We use new data on entries and exits of US daily newspapers from 1869 to 2004 to estimate effects on political participation, party vote shares, and electoral competitiveness. Our identification strategy exploits the precise timing of these events and allows for the possibility of confounding trends. We find that newspapers have a robust positive effect on political participation, with one additional newspaper increasing both presidential and congressional turnout by approximately 0.3 percentage points. Newspaper competition is not a key driver of turnout: our effect is driven mainly by the first newspaper in a market, and the effect of a second or third paper is significantly smaller. The effect on presidential turnout diminishes after the introduction of radio and television, while the estimated effect on congressional turnout remains similar up to recent years. We find no evidence that partisan newspapers affect party vote shares, with confidence intervals that rule out even moderate-sized effects. We find no clear evidence that newspapers systematically help or hurt incumbents.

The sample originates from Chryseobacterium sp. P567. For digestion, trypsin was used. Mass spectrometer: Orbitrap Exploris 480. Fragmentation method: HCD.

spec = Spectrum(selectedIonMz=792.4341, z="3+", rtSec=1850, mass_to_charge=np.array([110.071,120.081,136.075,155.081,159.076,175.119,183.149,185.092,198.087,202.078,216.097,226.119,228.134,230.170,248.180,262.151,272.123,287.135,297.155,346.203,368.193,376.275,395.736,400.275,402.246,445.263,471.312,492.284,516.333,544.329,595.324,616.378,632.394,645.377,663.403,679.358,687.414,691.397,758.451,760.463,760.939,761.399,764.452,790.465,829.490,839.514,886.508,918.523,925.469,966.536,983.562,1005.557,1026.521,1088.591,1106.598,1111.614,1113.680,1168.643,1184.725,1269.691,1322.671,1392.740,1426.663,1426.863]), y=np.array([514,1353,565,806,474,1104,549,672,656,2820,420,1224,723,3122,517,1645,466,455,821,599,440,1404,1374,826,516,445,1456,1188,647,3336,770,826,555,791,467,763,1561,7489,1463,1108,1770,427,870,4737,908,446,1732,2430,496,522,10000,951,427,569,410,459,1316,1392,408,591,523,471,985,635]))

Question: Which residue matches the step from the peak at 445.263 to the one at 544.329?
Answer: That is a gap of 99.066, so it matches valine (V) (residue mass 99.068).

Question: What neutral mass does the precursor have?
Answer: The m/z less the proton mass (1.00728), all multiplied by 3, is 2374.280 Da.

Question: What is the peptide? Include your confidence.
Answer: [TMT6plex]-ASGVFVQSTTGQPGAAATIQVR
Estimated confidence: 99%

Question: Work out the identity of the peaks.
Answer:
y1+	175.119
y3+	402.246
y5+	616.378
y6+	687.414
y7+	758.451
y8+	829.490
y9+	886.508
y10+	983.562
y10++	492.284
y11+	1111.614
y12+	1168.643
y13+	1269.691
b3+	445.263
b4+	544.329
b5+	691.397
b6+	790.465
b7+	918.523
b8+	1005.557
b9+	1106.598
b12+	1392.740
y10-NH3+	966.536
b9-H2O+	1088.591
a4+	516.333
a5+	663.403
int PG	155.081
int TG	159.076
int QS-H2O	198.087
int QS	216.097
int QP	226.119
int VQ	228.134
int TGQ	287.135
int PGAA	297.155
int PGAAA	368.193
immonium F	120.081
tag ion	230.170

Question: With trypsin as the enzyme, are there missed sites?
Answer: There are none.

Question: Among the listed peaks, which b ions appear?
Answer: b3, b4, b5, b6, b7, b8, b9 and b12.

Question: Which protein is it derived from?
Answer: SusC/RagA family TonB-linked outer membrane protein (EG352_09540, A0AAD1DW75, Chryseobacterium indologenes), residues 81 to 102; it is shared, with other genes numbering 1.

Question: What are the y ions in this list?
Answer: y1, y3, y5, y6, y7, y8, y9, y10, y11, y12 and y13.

It seems that the existence of a news source is the primary factor; additional newspapers don't have a big impact, and the emergence of radio and television seem to mitigate the impact of newspapers on presidential races (though not Congressional races-- I wonder if there exists, or will exist, a good media substitute for local newspaper coverage). Perhaps most importantly, the partisanship of the newspapers don't have an end-of-the-day impact on the favored party's outcomes.
Interesting work from extremely capable folk.